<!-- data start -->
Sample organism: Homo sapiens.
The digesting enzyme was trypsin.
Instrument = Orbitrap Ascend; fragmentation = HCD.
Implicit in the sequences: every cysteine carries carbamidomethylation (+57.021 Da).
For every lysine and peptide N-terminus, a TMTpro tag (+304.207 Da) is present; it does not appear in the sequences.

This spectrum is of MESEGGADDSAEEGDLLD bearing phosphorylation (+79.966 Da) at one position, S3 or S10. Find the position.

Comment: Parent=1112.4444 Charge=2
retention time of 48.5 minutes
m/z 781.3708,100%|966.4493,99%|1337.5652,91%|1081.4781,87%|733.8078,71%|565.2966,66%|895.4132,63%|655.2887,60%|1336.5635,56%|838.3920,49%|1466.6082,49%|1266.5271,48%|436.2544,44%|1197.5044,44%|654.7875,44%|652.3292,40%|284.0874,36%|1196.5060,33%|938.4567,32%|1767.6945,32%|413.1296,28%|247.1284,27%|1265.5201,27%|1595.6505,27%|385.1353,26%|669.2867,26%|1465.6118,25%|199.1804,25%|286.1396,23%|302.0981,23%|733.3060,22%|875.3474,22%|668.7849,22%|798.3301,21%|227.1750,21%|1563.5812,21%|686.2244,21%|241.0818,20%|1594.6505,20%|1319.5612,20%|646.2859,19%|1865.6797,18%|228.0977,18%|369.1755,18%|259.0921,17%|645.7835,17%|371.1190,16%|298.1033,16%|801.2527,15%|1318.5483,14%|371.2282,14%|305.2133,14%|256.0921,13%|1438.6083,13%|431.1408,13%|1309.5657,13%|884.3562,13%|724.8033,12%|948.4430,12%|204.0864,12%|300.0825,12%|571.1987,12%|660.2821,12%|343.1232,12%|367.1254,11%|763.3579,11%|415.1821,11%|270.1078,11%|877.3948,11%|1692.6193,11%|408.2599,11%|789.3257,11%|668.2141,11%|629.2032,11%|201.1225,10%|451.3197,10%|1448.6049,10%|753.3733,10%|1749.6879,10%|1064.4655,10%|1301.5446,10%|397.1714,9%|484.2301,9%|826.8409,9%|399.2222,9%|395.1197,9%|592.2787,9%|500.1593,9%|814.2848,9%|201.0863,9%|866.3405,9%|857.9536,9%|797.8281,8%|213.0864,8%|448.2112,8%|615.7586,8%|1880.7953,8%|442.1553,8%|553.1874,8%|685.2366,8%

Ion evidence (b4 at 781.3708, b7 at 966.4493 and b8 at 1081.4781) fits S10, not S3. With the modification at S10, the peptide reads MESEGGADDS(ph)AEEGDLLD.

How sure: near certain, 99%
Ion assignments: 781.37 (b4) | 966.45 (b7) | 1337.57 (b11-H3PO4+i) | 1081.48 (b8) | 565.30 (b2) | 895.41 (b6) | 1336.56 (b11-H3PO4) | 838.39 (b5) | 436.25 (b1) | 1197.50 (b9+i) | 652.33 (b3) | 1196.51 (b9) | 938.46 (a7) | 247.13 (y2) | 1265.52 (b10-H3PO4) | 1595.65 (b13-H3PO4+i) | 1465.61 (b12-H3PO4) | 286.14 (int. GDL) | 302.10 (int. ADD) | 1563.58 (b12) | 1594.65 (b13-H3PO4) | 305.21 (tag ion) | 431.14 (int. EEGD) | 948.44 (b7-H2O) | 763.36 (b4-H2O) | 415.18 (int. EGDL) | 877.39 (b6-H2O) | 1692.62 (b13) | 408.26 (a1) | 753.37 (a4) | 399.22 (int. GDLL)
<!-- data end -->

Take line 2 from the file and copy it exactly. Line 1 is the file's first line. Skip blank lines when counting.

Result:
The digesting enzyme was trypsin.